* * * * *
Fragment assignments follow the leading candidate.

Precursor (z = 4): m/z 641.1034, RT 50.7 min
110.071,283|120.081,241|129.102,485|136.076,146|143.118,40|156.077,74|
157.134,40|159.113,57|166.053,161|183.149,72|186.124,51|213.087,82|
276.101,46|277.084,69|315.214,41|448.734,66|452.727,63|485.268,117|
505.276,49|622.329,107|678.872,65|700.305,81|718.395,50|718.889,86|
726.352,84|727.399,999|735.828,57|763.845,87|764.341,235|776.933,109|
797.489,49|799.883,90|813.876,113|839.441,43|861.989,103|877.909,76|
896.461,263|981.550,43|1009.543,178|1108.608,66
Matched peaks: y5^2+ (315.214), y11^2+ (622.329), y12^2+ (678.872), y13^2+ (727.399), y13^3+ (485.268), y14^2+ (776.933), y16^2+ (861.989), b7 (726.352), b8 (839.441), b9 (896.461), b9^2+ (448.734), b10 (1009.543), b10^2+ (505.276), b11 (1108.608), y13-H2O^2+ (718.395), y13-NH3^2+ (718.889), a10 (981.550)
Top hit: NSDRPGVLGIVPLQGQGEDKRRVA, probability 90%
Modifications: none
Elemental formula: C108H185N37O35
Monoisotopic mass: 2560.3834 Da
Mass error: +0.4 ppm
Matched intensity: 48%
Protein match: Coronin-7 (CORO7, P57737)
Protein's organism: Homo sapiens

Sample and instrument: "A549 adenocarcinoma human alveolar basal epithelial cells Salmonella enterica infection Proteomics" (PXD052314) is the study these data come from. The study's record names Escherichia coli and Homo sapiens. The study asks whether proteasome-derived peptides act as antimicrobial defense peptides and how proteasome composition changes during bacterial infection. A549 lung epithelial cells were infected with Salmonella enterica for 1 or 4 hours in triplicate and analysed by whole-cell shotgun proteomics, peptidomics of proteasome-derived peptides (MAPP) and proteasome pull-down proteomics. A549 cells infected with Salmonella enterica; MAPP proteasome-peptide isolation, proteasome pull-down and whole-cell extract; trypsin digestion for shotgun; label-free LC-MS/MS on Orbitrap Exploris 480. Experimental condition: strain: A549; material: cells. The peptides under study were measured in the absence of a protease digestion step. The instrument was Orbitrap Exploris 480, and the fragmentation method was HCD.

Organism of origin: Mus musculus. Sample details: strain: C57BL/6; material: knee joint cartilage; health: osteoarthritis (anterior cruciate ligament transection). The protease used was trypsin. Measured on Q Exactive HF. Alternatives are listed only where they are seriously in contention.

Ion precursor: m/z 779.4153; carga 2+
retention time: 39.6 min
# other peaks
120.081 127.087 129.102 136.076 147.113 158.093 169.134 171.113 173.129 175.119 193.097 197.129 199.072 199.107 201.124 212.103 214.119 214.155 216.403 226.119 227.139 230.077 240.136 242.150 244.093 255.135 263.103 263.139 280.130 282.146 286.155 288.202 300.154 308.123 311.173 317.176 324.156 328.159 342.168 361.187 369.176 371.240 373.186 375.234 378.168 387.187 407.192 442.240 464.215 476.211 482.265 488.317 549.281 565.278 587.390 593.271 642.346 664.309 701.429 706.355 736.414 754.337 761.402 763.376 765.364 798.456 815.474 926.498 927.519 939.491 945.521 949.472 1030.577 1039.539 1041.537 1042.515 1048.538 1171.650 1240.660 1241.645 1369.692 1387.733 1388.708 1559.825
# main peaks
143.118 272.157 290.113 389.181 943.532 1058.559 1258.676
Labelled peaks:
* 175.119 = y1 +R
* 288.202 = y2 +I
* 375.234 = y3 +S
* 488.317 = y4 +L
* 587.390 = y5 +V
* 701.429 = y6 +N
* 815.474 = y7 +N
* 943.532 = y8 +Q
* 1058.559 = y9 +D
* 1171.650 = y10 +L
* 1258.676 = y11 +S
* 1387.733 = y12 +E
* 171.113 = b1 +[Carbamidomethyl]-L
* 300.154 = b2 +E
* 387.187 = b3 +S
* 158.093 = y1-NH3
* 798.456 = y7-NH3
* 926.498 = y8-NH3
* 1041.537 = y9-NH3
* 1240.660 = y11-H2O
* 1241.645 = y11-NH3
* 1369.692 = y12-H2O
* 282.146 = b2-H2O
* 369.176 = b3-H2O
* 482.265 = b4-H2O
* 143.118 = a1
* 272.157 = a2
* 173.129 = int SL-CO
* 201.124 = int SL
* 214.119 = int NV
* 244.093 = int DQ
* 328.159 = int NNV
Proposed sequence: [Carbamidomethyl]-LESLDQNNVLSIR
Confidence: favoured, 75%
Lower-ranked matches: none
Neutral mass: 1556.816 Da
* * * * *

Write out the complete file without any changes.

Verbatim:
Fragment assignments follow the leading candidate.

Precursor (z = 4): m/z 641.1034, RT 50.7 min
110.071,283|120.081,241|129.102,485|136.076,146|143.118,40|156.077,74|
157.134,40|159.113,57|166.053,161|183.149,72|186.124,51|213.087,82|
276.101,46|277.084,69|315.214,41|448.734,66|452.727,63|485.268,117|
505.276,49|622.329,107|678.872,65|700.305,81|718.395,50|718.889,86|
726.352,84|727.399,999|735.828,57|763.845,87|764.341,235|776.933,109|
797.489,49|799.883,90|813.876,113|839.441,43|861.989,103|877.909,76|
896.461,263|981.550,43|1009.543,178|1108.608,66
Matched peaks: y5^2+ (315.214), y11^2+ (622.329), y12^2+ (678.872), y13^2+ (727.399), y13^3+ (485.268), y14^2+ (776.933), y16^2+ (861.989), b7 (726.352), b8 (839.441), b9 (896.461), b9^2+ (448.734), b10 (1009.543), b10^2+ (505.276), b11 (1108.608), y13-H2O^2+ (718.395), y13-NH3^2+ (718.889), a10 (981.550)
Top hit: NSDRPGVLGIVPLQGQGEDKRRVA, probability 90%
Modifications: none
Elemental formula: C108H185N37O35
Monoisotopic mass: 2560.3834 Da
Mass error: +0.4 ppm
Matched intensity: 48%
Protein match: Coronin-7 (CORO7, P57737)
Protein's organism: Homo sapiens

Sample and instrument: "A549 adenocarcinoma human alveolar basal epithelial cells Salmonella enterica infection Proteomics" (PXD052314) is the study these data come from. The study's record names Escherichia coli and Homo sapiens. The study asks whether proteasome-derived peptides act as antimicrobial defense peptides and how proteasome composition changes during bacterial infection. A549 lung epithelial cells were infected with Salmonella enterica for 1 or 4 hours in triplicate and analysed by whole-cell shotgun proteomics, peptidomics of proteasome-derived peptides (MAPP) and proteasome pull-down proteomics. A549 cells infected with Salmonella enterica; MAPP proteasome-peptide isolation, proteasome pull-down and whole-cell extract; trypsin digestion for shotgun; label-free LC-MS/MS on Orbitrap Exploris 480. Experimental condition: strain: A549; material: cells. The peptides under study were measured in the absence of a protease digestion step. The instrument was Orbitrap Exploris 480, and the fragmentation method was HCD.

Organism of origin: Mus musculus. Sample details: strain: C57BL/6; material: knee joint cartilage; health: osteoarthritis (anterior cruciate ligament transection). The protease used was trypsin. Measured on Q Exactive HF. Alternatives are listed only where they are seriously in contention.

Ion precursor: m/z 779.4153; carga 2+
retention time: 39.6 min
# other peaks
120.081 127.087 129.102 136.076 147.113 158.093 169.134 171.113 173.129 175.119 193.097 197.129 199.072 199.107 201.124 212.103 214.119 214.155 216.403 226.119 227.139 230.077 240.136 242.150 244.093 255.135 263.103 263.139 280.130 282.146 286.155 288.202 300.154 308.123 311.173 317.176 324.156 328.159 342.168 361.187 369.176 371.240 373.186 375.234 378.168 387.187 407.192 442.240 464.215 476.211 482.265 488.317 549.281 565.278 587.390 593.271 642.346 664.309 701.429 706.355 736.414 754.337 761.402 763.376 765.364 798.456 815.474 926.498 927.519 939.491 945.521 949.472 1030.577 1039.539 1041.537 1042.515 1048.538 1171.650 1240.660 1241.645 1369.692 1387.733 1388.708 1559.825
# main peaks
143.118 272.157 290.113 389.181 943.532 1058.559 1258.676
Labelled peaks:
* 175.119 = y1 +R
* 288.202 = y2 +I
* 375.234 = y3 +S
* 488.317 = y4 +L
* 587.390 = y5 +V
* 701.429 = y6 +N
* 815.474 = y7 +N
* 943.532 = y8 +Q
* 1058.559 = y9 +D
* 1171.650 = y10 +L
* 1258.676 = y11 +S
* 1387.733 = y12 +E
* 171.113 = b1 +[Carbamidomethyl]-L
* 300.154 = b2 +E
* 387.187 = b3 +S
* 158.093 = y1-NH3
* 798.456 = y7-NH3
* 926.498 = y8-NH3
* 1041.537 = y9-NH3
* 1240.660 = y11-H2O
* 1241.645 = y11-NH3
* 1369.692 = y12-H2O
* 282.146 = b2-H2O
* 369.176 = b3-H2O
* 482.265 = b4-H2O
* 143.118 = a1
* 272.157 = a2
* 173.129 = int SL-CO
* 201.124 = int SL
* 214.119 = int NV
* 244.093 = int DQ
* 328.159 = int NNV
Proposed sequence: [Carbamidomethyl]-LESLDQNNVLSIR
Confidence: favoured, 75%
Lower-ranked matches: none
Neutral mass: 1556.816 Da